Making our own Oscilloscope Probes

Yes we can buy oscilloscope probes. One thing, they are expensive and for hobbyists, students and amateurs, it can become an expensive thing.

This project shows you how to build your own test probes for oscilloscopes or other instruments using household items. The only "electronic parts" needed are a piece of 50-75Ω coaxial cable with a BNC connector at one end and two small resistors. You will also need an alligator clip and a short piece of insulated wire, both of those commonly found in hardware stores.


Many instruments can use simple wire leads to connect a small pointed test probe to the instrument input. However, oscilloscopes and other instruments used with high frequency signals need more complex probes in order to avoid distoring the very signal you are trying to measure.

You will likely have problems if you directly connect an oscilloscope to a circuit under test using a coaxial cable with clips on the end. This is what might be called a 1× probe. If you were only measuring constant DC voltages, perhaps measuring battery voltages, a 1× probe would be fine. But in that situation you would use a voltmeter. The complexity, size, and expense of an oscilloscope are only justified because you need to measure or visualize a rapidly time-varying signal.

Oscilloscopes typically have input impedances on the order of 1MΩ. Meanwhile, 50-75Ω coax typically has a capacitance of about 100 pF per meter. That means a very low impedance at radio frequencies. That low impedance significantly loads the circuit under test, and that in turn distorts the measurement.

Something like a 10:1 resistive divider probe circuit is commonly used to avoid these problems. Here is a simple 10× attenuating probe design that presents a load of about 5 megohms to the circuit under test.

Why is this a 10X probe? R2 in parallel with the scope input impendance is:

  1/(1/1.25 + 1/1) = 0.5555...

And so the ratio is:

  (5 + 0.5555...)/0.5555.... = 10

The 1.25 MΩ resistor at R2 is a series combination of 1 MΩ and 250 kΩ resistors. Dealing with junkbox resistors (wait until you see the probe body!), the imprecision of your resistors and scope input impedance come into play. You could worry about the precision, or just call it "close enough"

Alternatively, here is a 1X probe with a lower but still reasonably high impedance:


Here's how we built our own oscilloscope probes.

We had some promotional pens with an intriguing design. The business end has a rubber-coated bulge making them pleasant to use as pens.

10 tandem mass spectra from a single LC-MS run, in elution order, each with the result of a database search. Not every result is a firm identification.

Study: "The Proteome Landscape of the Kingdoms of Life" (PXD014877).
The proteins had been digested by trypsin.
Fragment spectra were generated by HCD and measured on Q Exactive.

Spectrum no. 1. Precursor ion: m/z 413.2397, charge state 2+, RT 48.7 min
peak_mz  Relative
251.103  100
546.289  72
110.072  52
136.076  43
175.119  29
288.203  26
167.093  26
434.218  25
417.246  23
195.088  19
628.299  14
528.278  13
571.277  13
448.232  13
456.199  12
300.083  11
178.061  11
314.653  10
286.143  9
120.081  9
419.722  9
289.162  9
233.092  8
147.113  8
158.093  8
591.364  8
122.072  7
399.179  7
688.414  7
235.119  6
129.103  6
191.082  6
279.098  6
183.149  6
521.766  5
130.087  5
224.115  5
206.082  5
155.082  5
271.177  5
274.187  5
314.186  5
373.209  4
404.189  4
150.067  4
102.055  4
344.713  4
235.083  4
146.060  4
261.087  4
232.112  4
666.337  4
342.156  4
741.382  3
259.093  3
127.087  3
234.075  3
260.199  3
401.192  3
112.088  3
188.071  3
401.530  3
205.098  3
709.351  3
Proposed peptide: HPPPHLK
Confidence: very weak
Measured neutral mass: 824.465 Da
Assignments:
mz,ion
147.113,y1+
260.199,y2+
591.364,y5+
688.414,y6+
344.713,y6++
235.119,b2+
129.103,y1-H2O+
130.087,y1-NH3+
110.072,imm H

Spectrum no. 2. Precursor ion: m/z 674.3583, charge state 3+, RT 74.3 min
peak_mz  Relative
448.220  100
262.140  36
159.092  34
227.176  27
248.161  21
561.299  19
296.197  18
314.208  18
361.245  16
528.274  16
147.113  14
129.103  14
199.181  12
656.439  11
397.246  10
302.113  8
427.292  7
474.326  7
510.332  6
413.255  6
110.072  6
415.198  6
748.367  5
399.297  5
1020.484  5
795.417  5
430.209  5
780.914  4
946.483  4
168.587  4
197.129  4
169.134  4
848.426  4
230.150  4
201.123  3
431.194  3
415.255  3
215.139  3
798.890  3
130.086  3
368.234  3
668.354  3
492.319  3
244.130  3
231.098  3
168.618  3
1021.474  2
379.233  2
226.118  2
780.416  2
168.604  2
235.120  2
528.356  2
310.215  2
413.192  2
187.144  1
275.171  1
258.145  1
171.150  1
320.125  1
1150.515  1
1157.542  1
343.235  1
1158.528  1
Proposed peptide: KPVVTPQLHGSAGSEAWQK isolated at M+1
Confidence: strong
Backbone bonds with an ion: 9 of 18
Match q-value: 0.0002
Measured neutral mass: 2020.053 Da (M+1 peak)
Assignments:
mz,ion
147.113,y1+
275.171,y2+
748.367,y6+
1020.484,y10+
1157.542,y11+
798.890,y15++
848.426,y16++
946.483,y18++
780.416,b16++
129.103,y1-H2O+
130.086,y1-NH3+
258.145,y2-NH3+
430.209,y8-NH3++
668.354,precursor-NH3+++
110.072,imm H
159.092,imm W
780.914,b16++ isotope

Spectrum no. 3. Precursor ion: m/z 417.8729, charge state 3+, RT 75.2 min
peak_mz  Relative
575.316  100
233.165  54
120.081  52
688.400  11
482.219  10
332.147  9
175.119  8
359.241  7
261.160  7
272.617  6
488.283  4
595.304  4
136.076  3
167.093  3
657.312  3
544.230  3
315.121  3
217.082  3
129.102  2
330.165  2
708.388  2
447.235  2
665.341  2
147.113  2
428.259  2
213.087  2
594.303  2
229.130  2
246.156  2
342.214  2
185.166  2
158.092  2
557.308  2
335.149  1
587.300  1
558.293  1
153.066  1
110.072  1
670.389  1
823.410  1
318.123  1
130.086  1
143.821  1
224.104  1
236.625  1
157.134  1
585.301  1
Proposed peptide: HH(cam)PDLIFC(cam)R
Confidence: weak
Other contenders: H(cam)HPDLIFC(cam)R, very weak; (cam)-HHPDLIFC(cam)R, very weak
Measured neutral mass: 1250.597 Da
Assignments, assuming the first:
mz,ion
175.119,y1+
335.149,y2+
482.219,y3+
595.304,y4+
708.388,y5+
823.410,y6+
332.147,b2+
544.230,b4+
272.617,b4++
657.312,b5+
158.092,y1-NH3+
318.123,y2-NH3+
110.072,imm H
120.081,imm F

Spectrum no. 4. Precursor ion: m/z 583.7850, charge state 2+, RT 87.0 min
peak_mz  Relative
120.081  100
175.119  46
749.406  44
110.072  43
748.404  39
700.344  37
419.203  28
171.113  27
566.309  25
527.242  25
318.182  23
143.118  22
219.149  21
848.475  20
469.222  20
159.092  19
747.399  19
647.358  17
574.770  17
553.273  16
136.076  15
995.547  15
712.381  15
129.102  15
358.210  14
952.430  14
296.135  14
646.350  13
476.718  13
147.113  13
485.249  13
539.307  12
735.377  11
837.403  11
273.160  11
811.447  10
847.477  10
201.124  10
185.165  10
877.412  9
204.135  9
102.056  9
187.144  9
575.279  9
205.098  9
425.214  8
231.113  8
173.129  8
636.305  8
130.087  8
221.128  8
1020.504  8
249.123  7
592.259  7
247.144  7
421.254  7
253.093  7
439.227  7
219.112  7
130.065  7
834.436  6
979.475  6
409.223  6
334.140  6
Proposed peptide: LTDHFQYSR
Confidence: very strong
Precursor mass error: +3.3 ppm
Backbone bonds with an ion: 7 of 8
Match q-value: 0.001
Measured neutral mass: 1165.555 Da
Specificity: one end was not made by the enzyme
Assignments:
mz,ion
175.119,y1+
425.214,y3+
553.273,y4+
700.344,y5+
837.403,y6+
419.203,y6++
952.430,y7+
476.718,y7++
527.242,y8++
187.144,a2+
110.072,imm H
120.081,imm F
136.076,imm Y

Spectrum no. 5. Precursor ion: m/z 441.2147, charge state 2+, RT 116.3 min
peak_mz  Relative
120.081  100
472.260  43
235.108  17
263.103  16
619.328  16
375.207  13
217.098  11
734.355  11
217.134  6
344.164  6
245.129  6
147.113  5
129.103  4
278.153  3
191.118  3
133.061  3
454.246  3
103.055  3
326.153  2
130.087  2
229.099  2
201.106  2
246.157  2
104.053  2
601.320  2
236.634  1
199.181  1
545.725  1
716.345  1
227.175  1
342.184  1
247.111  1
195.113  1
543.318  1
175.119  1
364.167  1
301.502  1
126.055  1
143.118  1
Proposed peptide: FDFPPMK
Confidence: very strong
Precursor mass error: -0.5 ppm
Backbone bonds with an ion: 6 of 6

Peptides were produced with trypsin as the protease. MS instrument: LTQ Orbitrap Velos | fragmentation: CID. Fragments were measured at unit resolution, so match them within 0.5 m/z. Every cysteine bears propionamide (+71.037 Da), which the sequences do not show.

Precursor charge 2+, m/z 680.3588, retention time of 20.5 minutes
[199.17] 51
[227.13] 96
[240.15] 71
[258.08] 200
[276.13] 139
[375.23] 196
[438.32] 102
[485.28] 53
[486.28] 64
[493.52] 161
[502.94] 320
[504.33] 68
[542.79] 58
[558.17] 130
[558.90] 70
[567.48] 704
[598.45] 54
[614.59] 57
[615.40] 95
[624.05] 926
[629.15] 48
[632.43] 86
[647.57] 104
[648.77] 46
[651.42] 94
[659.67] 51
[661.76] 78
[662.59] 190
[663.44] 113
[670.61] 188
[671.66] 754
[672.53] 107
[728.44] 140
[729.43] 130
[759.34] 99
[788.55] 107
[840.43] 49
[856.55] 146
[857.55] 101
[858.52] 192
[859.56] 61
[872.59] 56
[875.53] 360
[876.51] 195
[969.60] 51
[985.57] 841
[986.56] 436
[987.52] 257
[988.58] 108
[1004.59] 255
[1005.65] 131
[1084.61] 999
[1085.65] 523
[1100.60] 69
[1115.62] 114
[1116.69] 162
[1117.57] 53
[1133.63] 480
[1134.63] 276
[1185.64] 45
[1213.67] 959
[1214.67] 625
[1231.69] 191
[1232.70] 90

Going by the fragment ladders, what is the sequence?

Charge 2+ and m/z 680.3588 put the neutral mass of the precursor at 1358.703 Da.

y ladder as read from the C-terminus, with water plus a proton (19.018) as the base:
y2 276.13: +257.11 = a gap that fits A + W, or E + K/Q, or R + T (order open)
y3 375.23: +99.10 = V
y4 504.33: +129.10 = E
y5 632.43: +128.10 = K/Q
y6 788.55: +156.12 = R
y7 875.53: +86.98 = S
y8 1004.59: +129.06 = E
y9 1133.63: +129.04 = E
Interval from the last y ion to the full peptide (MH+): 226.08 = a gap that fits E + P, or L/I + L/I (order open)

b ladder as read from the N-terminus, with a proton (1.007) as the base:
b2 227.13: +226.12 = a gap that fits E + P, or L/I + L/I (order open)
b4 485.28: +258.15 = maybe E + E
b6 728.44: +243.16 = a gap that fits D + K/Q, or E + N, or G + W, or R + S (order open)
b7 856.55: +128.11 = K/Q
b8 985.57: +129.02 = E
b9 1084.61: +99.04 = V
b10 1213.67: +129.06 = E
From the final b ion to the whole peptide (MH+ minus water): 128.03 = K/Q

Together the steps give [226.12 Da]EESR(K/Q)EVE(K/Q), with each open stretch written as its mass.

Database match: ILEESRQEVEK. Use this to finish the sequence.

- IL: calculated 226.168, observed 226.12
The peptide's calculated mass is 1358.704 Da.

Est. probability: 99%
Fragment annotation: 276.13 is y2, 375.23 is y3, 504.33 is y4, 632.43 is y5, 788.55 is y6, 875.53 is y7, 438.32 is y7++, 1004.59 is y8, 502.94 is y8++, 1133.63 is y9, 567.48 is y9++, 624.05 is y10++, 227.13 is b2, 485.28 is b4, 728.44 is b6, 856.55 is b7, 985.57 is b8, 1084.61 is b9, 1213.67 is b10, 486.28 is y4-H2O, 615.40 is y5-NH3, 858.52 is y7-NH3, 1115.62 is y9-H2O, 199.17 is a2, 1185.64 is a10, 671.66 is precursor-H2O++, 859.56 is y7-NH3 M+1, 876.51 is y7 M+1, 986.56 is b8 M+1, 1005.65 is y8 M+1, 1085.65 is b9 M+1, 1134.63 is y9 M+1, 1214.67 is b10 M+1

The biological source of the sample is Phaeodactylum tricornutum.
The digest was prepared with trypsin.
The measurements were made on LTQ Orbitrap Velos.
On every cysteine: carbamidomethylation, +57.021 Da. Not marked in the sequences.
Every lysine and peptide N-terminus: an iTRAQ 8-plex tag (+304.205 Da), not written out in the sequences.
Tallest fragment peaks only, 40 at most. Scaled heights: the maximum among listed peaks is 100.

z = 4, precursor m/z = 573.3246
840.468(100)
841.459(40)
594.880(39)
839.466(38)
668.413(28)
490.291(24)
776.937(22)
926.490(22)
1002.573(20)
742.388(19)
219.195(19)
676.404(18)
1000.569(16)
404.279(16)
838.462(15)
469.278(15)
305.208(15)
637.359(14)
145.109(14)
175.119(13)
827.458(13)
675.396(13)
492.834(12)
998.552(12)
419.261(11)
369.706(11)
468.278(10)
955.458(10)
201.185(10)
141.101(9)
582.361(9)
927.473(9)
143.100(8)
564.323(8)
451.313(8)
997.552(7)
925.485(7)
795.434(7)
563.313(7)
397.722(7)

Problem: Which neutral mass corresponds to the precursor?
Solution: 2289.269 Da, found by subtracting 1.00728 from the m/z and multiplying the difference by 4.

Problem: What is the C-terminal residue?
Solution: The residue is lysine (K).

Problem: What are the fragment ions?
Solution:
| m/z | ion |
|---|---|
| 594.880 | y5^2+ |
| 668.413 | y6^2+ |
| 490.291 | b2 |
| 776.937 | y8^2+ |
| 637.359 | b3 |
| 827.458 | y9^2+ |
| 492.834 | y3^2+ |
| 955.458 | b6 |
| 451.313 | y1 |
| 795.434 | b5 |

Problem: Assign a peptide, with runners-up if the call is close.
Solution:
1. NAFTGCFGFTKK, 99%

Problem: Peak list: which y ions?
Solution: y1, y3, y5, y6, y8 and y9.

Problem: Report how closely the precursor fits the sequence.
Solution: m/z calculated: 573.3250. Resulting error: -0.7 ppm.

So why wouldn't they make pleasant oscilloscope probes?

It's important that the pen body is entirely plastic and rubber. Many pens have a metal cone at their tip, or at least a metallic coating on plastic.

Here is the complete bill of materials:

  • The pen
  • A 2-meter piece of coaxial test cable with a BNC connector on one end
  • Epoxy adhesive
  • One alligator clip
  • Copper-plated nail — 0.75" (20mm) long, packed as "weather-stripping nail".
  • 1 MΩ and 5 MΩ resistors

Start by disassembling the pen.

Keep the pen main body and large body tip, the two large translucent pieces in this design.

Discard the remainder.

That is, unless you have a use for those pieces...

Slip the upper barrel onto the cable, oriented so the free cable end is toward where the pen point used to be.

Put another way, the cable running to the BNC connector exits from the end where the push button used to be. You will hold the pen as if you are writing when you use the probe.

Strip back the outer jacket.

"Comb" the braid to open the braid without cutting or breaking the individual wires.

Twist the braid around the lead of a 1 MΩ resistor, and solder the lead into place.

See the initial discussion about using a series combination of 1 MΩ and 250 kΩ for a more precise 10X ratio. We are using a single resistor in this version.

This is R2 in the schematic above.

Trim the braid. Remember that this must fit into the pen tip, so you need to be careful in the above step of connecting the resistor R2 and this step of trimming the braid.

Connect a 5 MΩ resistor as R1 to the R2 resistor. Again, I am using just a single resistor as R2.

Strip back the cable dielectric even with the far end of the R2 resistor.

Twist the center conductor around the R1-R2 junction, and solder this new connection. This is 75-Ω coax with a stranded center conductor, making this step easier.

Wind the far lead of the R1 resistor around the nail shaft near its head, and solder that junction.

We used the pen tip as a guide to cut the lengths of the center conductor and resistor leads to appropriate lengths. The secton picture below shows the pen tip slid onto this assembly, but we simply held it next to the end of the cable to gauge appropriate lengths.

Mix the two-part epoxy and stuff it into the pen tip. The tricky part was getting the viscous epoxy into the tip.

My solution was to "wind" as much epoxy as possible around the large toothpick I used to mix it, and let it drip into the pen tip. After several iterations of that, use the toothpick to work the epoxy into the tip.

Push the probe (nail) into and through the tip, and wipe off the excessive epoxy from the tip of the probe.

Slide the pen body into place and mark the cable jacket at the upper end of the pen body. Then slide the pen body back up the cable.

Cut away a short section of jacket just above where you marked the position of the uppend end of the pen body. This will allow a connection for a ground clip wire.

Slide the pen body back into place, and screw it into the pen tip.

Solder a length of teflon-insulated wire onto the braid just above the end of the pen body.

Solder an alligator clip to that newly added ground wire.

Mix another small puddle of epoxy and work it into the upper end of the pen body, between the pen body and the cable.

The probe is ready to use!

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